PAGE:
What makes an alley gory? What it leads to, of course.

At the most excellent Kitschies event last month, both Lauren Beukes and Patrick Ness said that one of the things they liked most about writing fiction was allegory, a good meaty allegory to get their teeth into.

(see what I did there)

Now, I, (like Tolkien) have a ‘cordial dislike’ of allegory, but give that two of my fave writers are so enamoured of it a reasonable question is, am I right to?

First – definitions. My internet dictionary tells me allegory is:

‘A symbolic narrative, the figurative treatment of one subject under the guise of another.’

As I’ve always understood it, where allegory diverges from simple metaphor is in extension and precision. Allegory, for me, is the narrow one-to-one mapping of a fictional entity onto a real world correllary such that you can say that when the author was writing about ‘x’ she was really talking about ‘y’. *

It’s that ‘really’ that trips me up. It’s the burr in my sock, the stone in my shoe. It rubs me the wrong way. It just feels vaguely… dismissive, of the fictional universe in the story, of the narrative you’ve asked the reader to invest in, it dismisses it with a hand-wave.

What’s more, and this may just be me, but when I’m reading a story and it becomes apparent that it’s allegorical, my brain starts to translate. Like an electrical pulse sliding down a well-worn neural pathway, it skips straight from the words on the page to the allegorical meaning spending ever less and less time immersed in the fictional bit. It’s a bit like someone who’s gotten really good at reading french as a second language seeing the word ‘singe’ and getting a mental image of a monkey without running it through their native tongue first.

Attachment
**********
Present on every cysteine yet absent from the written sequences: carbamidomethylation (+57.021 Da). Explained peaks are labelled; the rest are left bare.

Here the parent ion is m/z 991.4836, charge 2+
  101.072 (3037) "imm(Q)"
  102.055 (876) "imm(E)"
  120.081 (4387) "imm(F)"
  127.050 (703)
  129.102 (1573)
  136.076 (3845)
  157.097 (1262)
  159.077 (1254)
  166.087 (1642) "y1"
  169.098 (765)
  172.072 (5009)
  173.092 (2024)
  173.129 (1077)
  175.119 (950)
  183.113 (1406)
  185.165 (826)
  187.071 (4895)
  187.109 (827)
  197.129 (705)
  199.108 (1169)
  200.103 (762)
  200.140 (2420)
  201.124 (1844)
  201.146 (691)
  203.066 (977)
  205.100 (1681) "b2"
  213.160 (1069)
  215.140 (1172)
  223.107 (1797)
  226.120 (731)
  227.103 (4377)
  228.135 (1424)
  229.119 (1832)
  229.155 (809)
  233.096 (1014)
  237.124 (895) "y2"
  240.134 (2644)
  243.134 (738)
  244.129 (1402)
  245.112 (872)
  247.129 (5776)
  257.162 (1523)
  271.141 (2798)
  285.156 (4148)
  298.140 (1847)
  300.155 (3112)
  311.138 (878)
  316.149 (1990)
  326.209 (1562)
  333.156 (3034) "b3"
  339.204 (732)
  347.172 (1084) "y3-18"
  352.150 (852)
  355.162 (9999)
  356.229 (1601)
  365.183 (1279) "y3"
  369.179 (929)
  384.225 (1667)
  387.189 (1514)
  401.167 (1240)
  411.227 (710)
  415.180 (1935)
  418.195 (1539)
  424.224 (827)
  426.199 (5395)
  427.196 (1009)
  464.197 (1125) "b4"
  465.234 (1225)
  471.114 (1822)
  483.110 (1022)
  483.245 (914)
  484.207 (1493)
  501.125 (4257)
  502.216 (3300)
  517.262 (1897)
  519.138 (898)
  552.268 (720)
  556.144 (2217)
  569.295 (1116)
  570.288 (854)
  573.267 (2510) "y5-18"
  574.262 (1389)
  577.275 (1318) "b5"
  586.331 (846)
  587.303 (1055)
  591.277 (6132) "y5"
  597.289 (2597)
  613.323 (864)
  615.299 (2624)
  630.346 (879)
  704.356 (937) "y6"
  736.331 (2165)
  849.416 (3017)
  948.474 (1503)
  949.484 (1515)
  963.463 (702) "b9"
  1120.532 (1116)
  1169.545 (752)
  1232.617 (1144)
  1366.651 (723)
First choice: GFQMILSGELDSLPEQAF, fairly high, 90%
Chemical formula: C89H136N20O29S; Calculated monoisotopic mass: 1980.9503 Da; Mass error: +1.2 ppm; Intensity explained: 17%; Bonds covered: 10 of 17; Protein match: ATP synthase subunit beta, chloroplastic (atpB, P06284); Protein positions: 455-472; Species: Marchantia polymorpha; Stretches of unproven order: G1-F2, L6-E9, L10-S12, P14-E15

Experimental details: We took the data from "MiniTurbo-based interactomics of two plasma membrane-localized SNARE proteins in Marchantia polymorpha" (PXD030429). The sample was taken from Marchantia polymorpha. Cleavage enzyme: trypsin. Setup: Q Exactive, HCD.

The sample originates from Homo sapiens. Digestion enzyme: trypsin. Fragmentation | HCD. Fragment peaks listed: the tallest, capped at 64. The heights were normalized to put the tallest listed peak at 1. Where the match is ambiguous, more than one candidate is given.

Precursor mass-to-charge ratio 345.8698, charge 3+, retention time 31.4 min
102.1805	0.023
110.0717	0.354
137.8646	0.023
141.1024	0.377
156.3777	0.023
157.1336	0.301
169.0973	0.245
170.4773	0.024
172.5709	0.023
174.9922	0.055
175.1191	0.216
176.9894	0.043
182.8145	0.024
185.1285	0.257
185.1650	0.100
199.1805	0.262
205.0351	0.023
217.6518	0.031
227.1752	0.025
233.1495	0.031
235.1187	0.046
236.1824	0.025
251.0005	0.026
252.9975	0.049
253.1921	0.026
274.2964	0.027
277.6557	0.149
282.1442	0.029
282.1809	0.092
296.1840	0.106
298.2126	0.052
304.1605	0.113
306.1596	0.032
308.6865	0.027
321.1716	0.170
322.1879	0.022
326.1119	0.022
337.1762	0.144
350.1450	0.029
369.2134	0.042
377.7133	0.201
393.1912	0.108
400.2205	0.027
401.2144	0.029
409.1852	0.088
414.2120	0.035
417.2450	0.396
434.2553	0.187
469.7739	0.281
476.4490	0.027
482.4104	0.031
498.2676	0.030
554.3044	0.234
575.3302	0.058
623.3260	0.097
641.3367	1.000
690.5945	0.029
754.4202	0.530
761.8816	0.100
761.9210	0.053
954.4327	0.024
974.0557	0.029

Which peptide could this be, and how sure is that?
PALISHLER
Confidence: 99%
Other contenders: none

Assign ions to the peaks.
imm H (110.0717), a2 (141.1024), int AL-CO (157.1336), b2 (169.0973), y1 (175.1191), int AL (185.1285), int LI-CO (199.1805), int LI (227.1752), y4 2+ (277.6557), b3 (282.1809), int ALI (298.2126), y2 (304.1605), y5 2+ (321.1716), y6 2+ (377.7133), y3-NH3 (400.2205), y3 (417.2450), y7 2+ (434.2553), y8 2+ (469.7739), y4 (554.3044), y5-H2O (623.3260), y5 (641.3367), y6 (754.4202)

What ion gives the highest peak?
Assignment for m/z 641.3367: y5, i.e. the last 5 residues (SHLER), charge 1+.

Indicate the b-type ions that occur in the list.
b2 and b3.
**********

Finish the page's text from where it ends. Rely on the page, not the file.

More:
‘So what?’ you might say. And you’d have a point, except that I (obviously) am pretty invested in the idea that fictional bit is important, both for its own sake and for meditating on whatever real-world issues it’s concerned with. If it weren’t, you might as well just write journalism instead.

Lauren Beukes actually put this the best I’ve ever heard it last year at the British Library when she said that the distance created by (science) fiction could ‘bring back the human’, bringing our emotions back off the bench when issue fatigue has set in. (There is a risk I’m paraphrasing here, it was a year ago). Fiction can derive a lot of power from real-world resonance, but that distance is key, and under the weight of an allegory, it can have a tendency to collapse.

From my point of view, there’s something of the tightrope in using fiction to meditate one the real world, and allegory falls down one side of it.

* This may not be a definition either Ms Beukes or Mr Ness recognize, and I certainly don’t mean to impute that they’re defending or enamoured with this kind of allegory. I have no idea, it was just their mention of it that got me thinking.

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